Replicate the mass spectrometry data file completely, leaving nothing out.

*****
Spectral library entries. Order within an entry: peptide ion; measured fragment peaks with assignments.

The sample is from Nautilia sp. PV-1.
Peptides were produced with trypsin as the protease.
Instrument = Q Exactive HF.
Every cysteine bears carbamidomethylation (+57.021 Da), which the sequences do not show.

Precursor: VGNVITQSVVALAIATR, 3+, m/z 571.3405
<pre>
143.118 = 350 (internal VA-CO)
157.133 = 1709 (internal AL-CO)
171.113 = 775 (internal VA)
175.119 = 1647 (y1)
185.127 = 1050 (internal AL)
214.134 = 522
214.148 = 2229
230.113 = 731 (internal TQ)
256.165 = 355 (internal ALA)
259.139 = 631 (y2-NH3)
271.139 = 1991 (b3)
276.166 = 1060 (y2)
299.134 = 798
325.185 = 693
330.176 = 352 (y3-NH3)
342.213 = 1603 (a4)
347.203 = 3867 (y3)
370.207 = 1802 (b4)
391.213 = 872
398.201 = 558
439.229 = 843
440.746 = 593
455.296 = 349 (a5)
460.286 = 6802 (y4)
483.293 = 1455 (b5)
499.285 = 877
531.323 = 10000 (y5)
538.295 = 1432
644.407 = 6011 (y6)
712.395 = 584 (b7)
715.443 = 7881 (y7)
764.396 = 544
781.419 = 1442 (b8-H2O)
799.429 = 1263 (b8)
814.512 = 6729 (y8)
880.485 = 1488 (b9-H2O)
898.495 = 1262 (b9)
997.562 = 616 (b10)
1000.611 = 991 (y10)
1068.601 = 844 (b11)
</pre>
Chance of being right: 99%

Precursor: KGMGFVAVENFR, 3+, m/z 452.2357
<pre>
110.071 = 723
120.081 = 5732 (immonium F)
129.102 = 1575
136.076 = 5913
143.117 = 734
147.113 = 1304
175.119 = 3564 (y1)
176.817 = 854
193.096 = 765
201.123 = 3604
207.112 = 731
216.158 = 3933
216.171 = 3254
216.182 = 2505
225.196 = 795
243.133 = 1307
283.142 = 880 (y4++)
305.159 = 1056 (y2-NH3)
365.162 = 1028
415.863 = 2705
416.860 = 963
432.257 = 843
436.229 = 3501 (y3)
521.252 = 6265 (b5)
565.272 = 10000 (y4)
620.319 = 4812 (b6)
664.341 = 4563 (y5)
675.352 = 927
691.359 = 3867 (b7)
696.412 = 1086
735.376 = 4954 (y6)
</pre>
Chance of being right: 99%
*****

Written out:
Spectral library entries. Order within an entry: peptide ion; measured fragment peaks with assignments.

The sample is from Nautilia sp. PV-1.
Peptides were produced with trypsin as the protease.
Instrument = Q Exactive HF.
Every cysteine bears carbamidomethylation (+57.021 Da), which the sequences do not show.

Precursor: VGNVITQSVVALAIATR, 3+, m/z 571.3405
<pre>
143.118 = 350 (internal VA-CO)
157.133 = 1709 (internal AL-CO)
171.113 = 775 (internal VA)
175.119 = 1647 (y1)
185.127 = 1050 (internal AL)
214.134 = 522
214.148 = 2229
230.113 = 731 (internal TQ)
256.165 = 355 (internal ALA)
259.139 = 631 (y2-NH3)
271.139 = 1991 (b3)
276.166 = 1060 (y2)
299.134 = 798
325.185 = 693
330.176 = 352 (y3-NH3)
342.213 = 1603 (a4)
347.203 = 3867 (y3)
370.207 = 1802 (b4)
391.213 = 872
398.201 = 558
439.229 = 843
440.746 = 593
455.296 = 349 (a5)
460.286 = 6802 (y4)
483.293 = 1455 (b5)
499.285 = 877
531.323 = 10000 (y5)
538.295 = 1432
644.407 = 6011 (y6)
712.395 = 584 (b7)
715.443 = 7881 (y7)
764.396 = 544
781.419 = 1442 (b8-H2O)
799.429 = 1263 (b8)
814.512 = 6729 (y8)
880.485 = 1488 (b9-H2O)
898.495 = 1262 (b9)
997.562 = 616 (b10)
1000.611 = 991 (y10)
1068.601 = 844 (b11)
</pre>
Chance of being right: 99%

Precursor: KGMGFVAVENFR, 3+, m/z 452.2357
<pre>
110.071 = 723
120.081 = 5732 (immonium F)
129.102 = 1575
136.076 = 5913
143.117 = 734
147.113 = 1304
175.119 = 3564 (y1)
176.817 = 854
193.096 = 765
201.123 = 3604
207.112 = 731
216.158 = 3933
216.171 = 3254
216.182 = 2505
225.196 = 795
243.133 = 1307
283.142 = 880 (y4++)
305.159 = 1056 (y2-NH3)
365.162 = 1028
415.863 = 2705
416.860 = 963
432.257 = 843
436.229 = 3501 (y3)
521.252 = 6265 (b5)
565.272 = 10000 (y4)
620.319 = 4812 (b6)
664.341 = 4563 (y5)
675.352 = 927
691.359 = 3867 (b7)
696.412 = 1086
735.376 = 4954 (y6)
</pre>
Chance of being right: 99%